Saigon was the capital of South Vietnam before the war but the named changed to Ho Chi Minh City after North Vietnam overtook the city in 1975. Many Vietnamese, especially in the south and foreigners still refer to the city as Saigon.

Duong Van Ngo held various jobs at the post office before becoming a letter writer.

“I began to work for the post office when I was only 16, in 1946,” the 89-year-old told Al Jazeera.

Every morning, he tapes a piece of paper with the words “Public Writer” in French, Vietnamese and English on a panel near his wooden table, completing his makeshift office at the Saigon Central Post Office. 

A large painting of Ho Chi Minh hangs on a nearby wall.

The Saigon Central Post Office remains one of the most famous landmarks in Ho Chi Minh City and a symbol of French colonial architecture in the city [Valerie Plesch/Al Jazeera]

Ngo has written letters for hundreds of people in Vietnamese, English and French in the past 28 years.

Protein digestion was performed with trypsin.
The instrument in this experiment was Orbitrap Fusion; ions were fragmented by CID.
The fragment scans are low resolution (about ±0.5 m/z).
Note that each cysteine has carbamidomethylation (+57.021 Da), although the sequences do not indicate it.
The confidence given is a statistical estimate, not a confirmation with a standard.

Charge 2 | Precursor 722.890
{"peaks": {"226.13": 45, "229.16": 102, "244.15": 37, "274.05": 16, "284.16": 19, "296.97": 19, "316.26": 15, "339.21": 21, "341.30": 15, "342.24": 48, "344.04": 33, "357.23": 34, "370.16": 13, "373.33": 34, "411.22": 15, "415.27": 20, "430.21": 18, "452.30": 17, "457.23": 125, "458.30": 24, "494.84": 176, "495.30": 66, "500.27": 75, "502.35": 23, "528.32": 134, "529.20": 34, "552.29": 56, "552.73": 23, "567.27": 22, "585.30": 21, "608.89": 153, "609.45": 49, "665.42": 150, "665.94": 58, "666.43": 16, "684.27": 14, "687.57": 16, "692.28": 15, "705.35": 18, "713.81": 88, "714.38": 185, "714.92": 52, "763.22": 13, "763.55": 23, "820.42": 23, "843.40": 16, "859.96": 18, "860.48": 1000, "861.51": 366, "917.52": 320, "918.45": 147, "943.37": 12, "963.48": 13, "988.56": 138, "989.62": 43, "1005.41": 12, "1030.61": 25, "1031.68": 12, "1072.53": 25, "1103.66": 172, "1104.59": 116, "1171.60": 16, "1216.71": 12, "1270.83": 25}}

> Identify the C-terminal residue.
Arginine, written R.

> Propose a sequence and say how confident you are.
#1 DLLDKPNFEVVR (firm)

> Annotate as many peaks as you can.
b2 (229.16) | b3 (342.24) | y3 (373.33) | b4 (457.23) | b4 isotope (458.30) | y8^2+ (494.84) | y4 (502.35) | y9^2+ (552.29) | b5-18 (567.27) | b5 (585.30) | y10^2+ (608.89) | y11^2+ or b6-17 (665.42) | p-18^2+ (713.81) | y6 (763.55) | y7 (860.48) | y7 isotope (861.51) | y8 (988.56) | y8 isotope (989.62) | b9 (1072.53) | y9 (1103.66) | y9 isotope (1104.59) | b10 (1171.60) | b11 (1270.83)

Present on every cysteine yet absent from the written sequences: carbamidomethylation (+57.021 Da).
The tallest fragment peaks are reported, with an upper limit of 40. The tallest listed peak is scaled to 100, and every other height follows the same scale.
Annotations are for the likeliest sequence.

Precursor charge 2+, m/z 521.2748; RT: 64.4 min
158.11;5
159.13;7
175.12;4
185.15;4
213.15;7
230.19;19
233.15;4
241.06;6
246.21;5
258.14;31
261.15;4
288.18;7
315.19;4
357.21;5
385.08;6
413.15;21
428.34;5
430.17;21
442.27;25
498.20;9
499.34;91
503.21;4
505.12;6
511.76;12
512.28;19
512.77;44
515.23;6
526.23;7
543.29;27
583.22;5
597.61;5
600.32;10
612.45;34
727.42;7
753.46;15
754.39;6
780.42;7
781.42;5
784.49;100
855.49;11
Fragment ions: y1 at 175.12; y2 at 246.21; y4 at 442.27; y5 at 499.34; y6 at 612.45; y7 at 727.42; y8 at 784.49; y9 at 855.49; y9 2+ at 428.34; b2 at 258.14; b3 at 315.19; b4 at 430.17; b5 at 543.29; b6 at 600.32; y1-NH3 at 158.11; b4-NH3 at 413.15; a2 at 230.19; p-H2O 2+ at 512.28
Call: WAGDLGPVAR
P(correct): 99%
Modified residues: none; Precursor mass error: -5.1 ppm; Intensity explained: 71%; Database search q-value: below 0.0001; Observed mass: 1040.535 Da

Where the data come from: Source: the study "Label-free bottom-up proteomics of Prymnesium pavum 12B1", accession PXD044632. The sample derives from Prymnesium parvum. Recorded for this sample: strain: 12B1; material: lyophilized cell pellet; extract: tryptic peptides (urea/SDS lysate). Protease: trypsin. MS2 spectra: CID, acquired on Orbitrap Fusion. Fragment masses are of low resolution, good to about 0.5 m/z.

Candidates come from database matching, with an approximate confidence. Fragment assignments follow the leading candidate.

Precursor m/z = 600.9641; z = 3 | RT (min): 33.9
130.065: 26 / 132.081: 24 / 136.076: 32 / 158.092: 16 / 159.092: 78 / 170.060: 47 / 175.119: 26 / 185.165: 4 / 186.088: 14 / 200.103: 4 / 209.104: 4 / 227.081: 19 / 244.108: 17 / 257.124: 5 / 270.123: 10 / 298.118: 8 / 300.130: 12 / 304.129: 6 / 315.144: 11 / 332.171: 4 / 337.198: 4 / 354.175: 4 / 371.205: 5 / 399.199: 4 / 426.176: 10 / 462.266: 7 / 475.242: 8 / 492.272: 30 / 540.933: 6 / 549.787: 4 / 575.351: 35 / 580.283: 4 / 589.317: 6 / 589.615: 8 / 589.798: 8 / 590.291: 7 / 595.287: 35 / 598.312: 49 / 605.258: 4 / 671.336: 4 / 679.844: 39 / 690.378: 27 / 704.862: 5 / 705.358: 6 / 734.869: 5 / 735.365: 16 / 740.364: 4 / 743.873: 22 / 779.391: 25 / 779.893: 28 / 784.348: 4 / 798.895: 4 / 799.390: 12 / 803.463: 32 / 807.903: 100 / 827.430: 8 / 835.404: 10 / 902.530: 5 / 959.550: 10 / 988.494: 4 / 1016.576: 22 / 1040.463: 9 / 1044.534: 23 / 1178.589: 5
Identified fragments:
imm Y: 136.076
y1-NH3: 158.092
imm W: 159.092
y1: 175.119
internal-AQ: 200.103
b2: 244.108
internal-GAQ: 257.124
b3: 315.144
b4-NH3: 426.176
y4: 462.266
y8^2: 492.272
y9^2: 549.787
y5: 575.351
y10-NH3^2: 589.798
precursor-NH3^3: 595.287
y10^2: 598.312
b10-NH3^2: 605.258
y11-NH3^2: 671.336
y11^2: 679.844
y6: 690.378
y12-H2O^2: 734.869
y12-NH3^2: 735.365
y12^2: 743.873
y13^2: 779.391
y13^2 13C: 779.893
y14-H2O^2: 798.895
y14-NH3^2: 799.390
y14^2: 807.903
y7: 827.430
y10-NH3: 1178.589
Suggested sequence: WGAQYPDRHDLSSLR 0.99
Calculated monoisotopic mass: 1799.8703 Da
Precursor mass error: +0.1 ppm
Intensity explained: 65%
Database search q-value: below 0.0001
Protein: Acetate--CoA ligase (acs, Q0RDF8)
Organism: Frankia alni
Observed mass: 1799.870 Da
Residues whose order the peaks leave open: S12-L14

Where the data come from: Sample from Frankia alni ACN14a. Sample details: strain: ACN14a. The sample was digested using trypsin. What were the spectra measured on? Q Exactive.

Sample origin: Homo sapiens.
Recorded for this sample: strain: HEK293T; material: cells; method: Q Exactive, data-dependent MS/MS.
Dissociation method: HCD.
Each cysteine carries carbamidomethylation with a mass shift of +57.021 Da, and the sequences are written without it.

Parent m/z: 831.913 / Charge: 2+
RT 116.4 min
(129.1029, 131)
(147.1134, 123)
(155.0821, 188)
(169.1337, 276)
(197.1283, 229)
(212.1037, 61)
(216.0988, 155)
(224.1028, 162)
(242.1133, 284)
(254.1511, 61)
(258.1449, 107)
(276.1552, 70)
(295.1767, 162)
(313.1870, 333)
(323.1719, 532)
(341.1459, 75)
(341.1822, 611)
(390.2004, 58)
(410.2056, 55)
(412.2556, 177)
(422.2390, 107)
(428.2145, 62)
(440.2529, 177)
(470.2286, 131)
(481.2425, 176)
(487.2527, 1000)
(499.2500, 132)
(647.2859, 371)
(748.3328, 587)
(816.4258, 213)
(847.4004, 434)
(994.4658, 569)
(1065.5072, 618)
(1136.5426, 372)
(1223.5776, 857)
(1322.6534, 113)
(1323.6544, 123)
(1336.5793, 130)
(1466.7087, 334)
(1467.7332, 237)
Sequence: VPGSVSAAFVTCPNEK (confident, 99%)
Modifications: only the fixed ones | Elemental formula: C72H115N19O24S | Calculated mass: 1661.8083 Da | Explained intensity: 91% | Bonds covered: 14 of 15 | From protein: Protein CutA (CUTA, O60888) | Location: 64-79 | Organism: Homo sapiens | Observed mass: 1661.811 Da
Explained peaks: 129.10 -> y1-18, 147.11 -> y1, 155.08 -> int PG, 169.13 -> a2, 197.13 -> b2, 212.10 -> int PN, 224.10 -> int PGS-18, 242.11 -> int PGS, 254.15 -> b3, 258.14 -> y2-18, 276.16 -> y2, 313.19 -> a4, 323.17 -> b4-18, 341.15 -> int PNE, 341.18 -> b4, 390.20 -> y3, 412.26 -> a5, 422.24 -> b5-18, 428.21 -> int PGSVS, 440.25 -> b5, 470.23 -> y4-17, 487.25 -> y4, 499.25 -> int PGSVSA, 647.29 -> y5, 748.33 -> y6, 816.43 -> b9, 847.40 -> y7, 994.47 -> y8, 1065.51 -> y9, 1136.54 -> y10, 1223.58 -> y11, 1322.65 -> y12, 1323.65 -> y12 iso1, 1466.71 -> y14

There were three other public writers when he joined, but they have since all passed away.

He learned French when he was seven years old, which was normal growing up under French colonial rule. English came later, when he was 36 and taught by American instructors.

As he approaches 90, he still travels to work every day on his bicycle. 

“Going to work, I feel more joyous than to stay at home,” Ngo said. “I still can serve the public, serve the society.”

But he realises that his profession as a translator and letter writer is becoming redundant given the internet.

“There are many places to make translations but they do not work directly [with people]. Here, I work directly with the people.”

The interior of the Saigon Central Post Office. The building was completed in 1891 when Vietnam was part of French Indochina [Valerie Plesch/Al Jazeera]

At 8am every morning, he unpacks his black leather bag, placing a magnifying glass and weathered copies of English-Vietnamese dictionaries on his table.